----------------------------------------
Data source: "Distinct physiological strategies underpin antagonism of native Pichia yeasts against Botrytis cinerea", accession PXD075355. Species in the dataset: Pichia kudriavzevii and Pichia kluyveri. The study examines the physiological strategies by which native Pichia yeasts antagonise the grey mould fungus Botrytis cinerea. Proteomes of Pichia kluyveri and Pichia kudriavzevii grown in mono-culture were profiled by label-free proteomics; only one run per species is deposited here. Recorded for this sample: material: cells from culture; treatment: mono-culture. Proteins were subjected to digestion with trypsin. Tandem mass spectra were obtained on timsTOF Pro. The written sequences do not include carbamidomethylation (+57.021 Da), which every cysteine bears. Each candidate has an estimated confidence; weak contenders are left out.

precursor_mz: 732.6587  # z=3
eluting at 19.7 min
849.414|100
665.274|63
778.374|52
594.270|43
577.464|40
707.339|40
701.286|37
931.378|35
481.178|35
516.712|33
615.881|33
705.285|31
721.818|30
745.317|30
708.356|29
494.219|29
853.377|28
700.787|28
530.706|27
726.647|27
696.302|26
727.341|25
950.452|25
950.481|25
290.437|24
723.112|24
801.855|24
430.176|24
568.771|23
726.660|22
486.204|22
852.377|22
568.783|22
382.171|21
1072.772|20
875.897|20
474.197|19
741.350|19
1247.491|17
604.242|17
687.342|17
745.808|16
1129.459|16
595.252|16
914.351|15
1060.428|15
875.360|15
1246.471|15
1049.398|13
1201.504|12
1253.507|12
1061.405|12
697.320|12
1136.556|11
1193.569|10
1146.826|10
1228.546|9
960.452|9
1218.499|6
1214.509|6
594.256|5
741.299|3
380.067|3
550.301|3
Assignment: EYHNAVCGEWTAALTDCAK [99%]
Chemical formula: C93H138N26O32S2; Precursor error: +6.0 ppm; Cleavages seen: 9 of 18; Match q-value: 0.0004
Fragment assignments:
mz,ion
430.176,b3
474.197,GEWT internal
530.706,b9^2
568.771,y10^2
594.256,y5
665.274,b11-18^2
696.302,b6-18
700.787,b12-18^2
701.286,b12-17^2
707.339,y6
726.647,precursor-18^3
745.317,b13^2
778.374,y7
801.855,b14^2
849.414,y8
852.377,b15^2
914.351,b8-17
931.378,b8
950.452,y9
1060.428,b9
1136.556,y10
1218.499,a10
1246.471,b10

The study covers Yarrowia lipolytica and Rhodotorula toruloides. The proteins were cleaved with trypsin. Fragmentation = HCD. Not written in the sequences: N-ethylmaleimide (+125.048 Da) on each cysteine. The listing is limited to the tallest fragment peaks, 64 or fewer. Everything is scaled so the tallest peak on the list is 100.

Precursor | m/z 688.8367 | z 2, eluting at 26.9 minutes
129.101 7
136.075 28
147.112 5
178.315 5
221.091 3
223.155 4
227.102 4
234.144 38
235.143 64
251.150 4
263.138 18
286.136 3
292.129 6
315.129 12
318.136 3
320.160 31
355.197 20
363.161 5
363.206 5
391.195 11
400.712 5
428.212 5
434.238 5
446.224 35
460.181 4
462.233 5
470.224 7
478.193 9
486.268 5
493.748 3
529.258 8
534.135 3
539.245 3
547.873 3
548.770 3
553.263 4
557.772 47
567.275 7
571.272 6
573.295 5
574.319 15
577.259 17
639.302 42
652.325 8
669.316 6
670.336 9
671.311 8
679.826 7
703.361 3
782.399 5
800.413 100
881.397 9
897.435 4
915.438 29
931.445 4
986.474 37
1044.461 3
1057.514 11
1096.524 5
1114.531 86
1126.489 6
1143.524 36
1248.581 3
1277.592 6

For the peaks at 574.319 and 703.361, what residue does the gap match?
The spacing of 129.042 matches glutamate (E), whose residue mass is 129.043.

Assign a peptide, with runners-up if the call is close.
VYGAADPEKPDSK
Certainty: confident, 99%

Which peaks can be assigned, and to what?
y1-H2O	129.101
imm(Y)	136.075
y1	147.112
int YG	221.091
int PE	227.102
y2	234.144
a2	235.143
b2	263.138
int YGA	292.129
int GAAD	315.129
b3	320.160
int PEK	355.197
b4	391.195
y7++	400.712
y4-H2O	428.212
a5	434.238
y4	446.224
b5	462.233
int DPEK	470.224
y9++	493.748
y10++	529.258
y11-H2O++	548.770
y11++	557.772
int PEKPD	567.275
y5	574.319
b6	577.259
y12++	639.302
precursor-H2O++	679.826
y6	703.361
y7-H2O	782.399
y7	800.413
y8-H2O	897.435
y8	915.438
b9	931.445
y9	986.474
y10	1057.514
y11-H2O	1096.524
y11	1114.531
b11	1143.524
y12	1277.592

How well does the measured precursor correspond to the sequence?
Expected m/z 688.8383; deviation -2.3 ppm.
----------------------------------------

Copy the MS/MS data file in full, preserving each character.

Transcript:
Data source: "Distinct physiological strategies underpin antagonism of native Pichia yeasts against Botrytis cinerea", accession PXD075355. Species in the dataset: Pichia kudriavzevii and Pichia kluyveri. The study examines the physiological strategies by which native Pichia yeasts antagonise the grey mould fungus Botrytis cinerea. Proteomes of Pichia kluyveri and Pichia kudriavzevii grown in mono-culture were profiled by label-free proteomics; only one run per species is deposited here. Recorded for this sample: material: cells from culture; treatment: mono-culture. Proteins were subjected to digestion with trypsin. Tandem mass spectra were obtained on timsTOF Pro. The written sequences do not include carbamidomethylation (+57.021 Da), which every cysteine bears. Each candidate has an estimated confidence; weak contenders are left out.

precursor_mz: 732.6587  # z=3
eluting at 19.7 min
849.414|100
665.274|63
778.374|52
594.270|43
577.464|40
707.339|40
701.286|37
931.378|35
481.178|35
516.712|33
615.881|33
705.285|31
721.818|30
745.317|30
708.356|29
494.219|29
853.377|28
700.787|28
530.706|27
726.647|27
696.302|26
727.341|25
950.452|25
950.481|25
290.437|24
723.112|24
801.855|24
430.176|24
568.771|23
726.660|22
486.204|22
852.377|22
568.783|22
382.171|21
1072.772|20
875.897|20
474.197|19
741.350|19
1247.491|17
604.242|17
687.342|17
745.808|16
1129.459|16
595.252|16
914.351|15
1060.428|15
875.360|15
1246.471|15
1049.398|13
1201.504|12
1253.507|12
1061.405|12
697.320|12
1136.556|11
1193.569|10
1146.826|10
1228.546|9
960.452|9
1218.499|6
1214.509|6
594.256|5
741.299|3
380.067|3
550.301|3
Assignment: EYHNAVCGEWTAALTDCAK [99%]
Chemical formula: C93H138N26O32S2; Precursor error: +6.0 ppm; Cleavages seen: 9 of 18; Match q-value: 0.0004
Fragment assignments:
mz,ion
430.176,b3
474.197,GEWT internal
530.706,b9^2
568.771,y10^2
594.256,y5
665.274,b11-18^2
696.302,b6-18
700.787,b12-18^2
701.286,b12-17^2
707.339,y6
726.647,precursor-18^3
745.317,b13^2
778.374,y7
801.855,b14^2
849.414,y8
852.377,b15^2
914.351,b8-17
931.378,b8
950.452,y9
1060.428,b9
1136.556,y10
1218.499,a10
1246.471,b10

The study covers Yarrowia lipolytica and Rhodotorula toruloides. The proteins were cleaved with trypsin. Fragmentation = HCD. Not written in the sequences: N-ethylmaleimide (+125.048 Da) on each cysteine. The listing is limited to the tallest fragment peaks, 64 or fewer. Everything is scaled so the tallest peak on the list is 100.

Precursor | m/z 688.8367 | z 2, eluting at 26.9 minutes
129.101 7
136.075 28
147.112 5
178.315 5
221.091 3
223.155 4
227.102 4
234.144 38
235.143 64
251.150 4
263.138 18
286.136 3
292.129 6
315.129 12
318.136 3
320.160 31
355.197 20
363.161 5
363.206 5
391.195 11
400.712 5
428.212 5
434.238 5
446.224 35
460.181 4
462.233 5
470.224 7
478.193 9
486.268 5
493.748 3
529.258 8
534.135 3
539.245 3
547.873 3
548.770 3
553.263 4
557.772 47
567.275 7
571.272 6
573.295 5
574.319 15
577.259 17
639.302 42
652.325 8
669.316 6
670.336 9
671.311 8
679.826 7
703.361 3
782.399 5
800.413 100
881.397 9
897.435 4
915.438 29
931.445 4
986.474 37
1044.461 3
1057.514 11
1096.524 5
1114.531 86
1126.489 6
1143.524 36
1248.581 3
1277.592 6

For the peaks at 574.319 and 703.361, what residue does the gap match?
The spacing of 129.042 matches glutamate (E), whose residue mass is 129.043.

Assign a peptide, with runners-up if the call is close.
VYGAADPEKPDSK
Certainty: confident, 99%

Which peaks can be assigned, and to what?
y1-H2O	129.101
imm(Y)	136.075
y1	147.112
int YG	221.091
int PE	227.102
y2	234.144
a2	235.143
b2	263.138
int YGA	292.129
int GAAD	315.129
b3	320.160
int PEK	355.197
b4	391.195
y7++	400.712
y4-H2O	428.212
a5	434.238
y4	446.224
b5	462.233
int DPEK	470.224
y9++	493.748
y10++	529.258
y11-H2O++	548.770
y11++	557.772
int PEKPD	567.275
y5	574.319
b6	577.259
y12++	639.302
precursor-H2O++	679.826
y6	703.361
y7-H2O	782.399
y7	800.413
y8-H2O	897.435
y8	915.438
b9	931.445
y9	986.474
y10	1057.514
y11-H2O	1096.524
y11	1114.531
b11	1143.524
y12	1277.592

How well does the measured precursor correspond to the sequence?
Expected m/z 688.8383; deviation -2.3 ppm.